By Leila S. Lemos, PhD Candidate in Wildlife Sciences, Fisheries and Wildlife Department, OSU
As you might know, the GEMM Lab (Geospatial Ecology of MARINE Megafauna Laboratory) researches the marine environment, but today I am going to leave the marine ecosystem aside and I will discuss the Amazon biome. As a Brazilian, I cannot think of anything else to talk about this week than the terrifying fire that is burning down the Amazon forest in this exact minute.
For some context, the Amazon biome is known as the biome with the highest biodiversity in the world (ICMBio, 2019). It is the largest biome in Brazil, accounting for ~49% of the Brazilian territory. This biome houses the biggest tropical forest and hydrographic basin in the world. The Amazon forest also extends through eight other countries: Bolivia, Colombia, Ecuador, Guiana, French Guiana, Peru, Suriname and Venezuela. To date, at least 40,000 plant species, 427 mammals, 1,300 birds, 378 reptiles, more than 400 amphibians, around 3,000 freshwater fishes, and around 100,000 invertebrate species have been described by scientists in the Amazon, comprising more than 1/3 of all fauna species on the planet (Da Silva et al. 2005, Lewinsohn and Prado 2005). And, these numbers are likely to increase; According to Patterson (2000), one new genus and eight new species of Neotropical mammals are discovered each year in the region.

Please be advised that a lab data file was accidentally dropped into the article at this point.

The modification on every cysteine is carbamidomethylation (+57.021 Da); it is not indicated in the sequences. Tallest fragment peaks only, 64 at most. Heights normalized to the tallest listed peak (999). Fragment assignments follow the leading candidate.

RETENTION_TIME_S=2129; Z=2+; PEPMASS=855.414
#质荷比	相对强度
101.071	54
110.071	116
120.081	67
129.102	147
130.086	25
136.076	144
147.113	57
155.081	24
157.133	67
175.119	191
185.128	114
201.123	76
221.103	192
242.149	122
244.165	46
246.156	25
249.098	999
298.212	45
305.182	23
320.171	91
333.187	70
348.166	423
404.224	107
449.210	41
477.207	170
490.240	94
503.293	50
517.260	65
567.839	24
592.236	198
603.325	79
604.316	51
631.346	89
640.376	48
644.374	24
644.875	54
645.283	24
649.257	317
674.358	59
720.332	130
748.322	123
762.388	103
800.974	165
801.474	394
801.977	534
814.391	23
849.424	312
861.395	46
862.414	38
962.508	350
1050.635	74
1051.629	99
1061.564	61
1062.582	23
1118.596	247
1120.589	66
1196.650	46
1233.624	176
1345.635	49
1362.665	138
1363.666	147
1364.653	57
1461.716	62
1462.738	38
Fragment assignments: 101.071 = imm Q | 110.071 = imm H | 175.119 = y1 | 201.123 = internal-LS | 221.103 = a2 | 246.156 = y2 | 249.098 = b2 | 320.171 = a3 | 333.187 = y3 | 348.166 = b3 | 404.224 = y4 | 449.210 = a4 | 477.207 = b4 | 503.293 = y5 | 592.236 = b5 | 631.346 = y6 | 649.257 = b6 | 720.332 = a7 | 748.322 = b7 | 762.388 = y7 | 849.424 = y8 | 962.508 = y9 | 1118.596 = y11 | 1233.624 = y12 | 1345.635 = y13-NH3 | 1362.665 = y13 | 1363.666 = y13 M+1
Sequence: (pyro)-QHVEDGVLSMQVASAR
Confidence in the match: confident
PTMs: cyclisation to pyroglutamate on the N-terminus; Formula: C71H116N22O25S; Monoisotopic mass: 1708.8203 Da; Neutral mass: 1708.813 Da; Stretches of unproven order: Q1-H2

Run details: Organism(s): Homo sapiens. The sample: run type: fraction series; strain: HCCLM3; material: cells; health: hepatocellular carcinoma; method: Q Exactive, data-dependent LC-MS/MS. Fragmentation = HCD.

I feel very connected to the Amazon as I worked as an environmental consultant and field coordinator in 2014 and 2015 (Figs. 1 and 2) along the Madeira river (or “Wood” river) in Rondonia, Brazil (Fig. 3). I monitored Amazon river dolphins (Inia geoffrensis; Fig. 4), a species considered endangered by the IUCN Red List in 2018 (Da Silva et al. 2018). The Madeira river originates in Bolivia and flows into the great Amazon river, comprising one of its main tributaries (Fig. 3).
Here is also a video where you can see some Amazon river dolphins along the Madeira river:
Source: Leila S. Lemos, 2014; 2015.
In addition to the dolphins, I witnessed the presence of many other fauna specimens like birds (including macaws and parrots), monkeys, alligators and sloths (Fig. 5). The biodiversity of the Amazon is unquestionable.
Other than its great biodiversity, the Amazon is known as the “lungs of the Earth”, which is an erroneous statement since plants consume as much oxygen as they produce (Malhi et al. 2008, Malhi 2019). But still, the Amazon forest is responsible for 16% of the oxygen produced by photosynthesis on land and 9% of the oxygen on the global scale (Fig. 6). This seems a small percentage, but it is still substantial, especially because the plants use carbon dioxide during photosynthesis, which accounts for a 10% reduction of atmospheric carbon dioxide. Thus, imagine if there was no Amazon rainforest. The rise in carbon dioxide would be enormous and have serious implications on the global climate, surpassing safe temperature boundaries for many regions.
Unfortunately, this scenario is not really far from us. Even though deforestation indices have fallen in the last 15 years, fire incidence associated with droughts and carbon emissions have increased (Aragão et al. 2018; Fig. 7).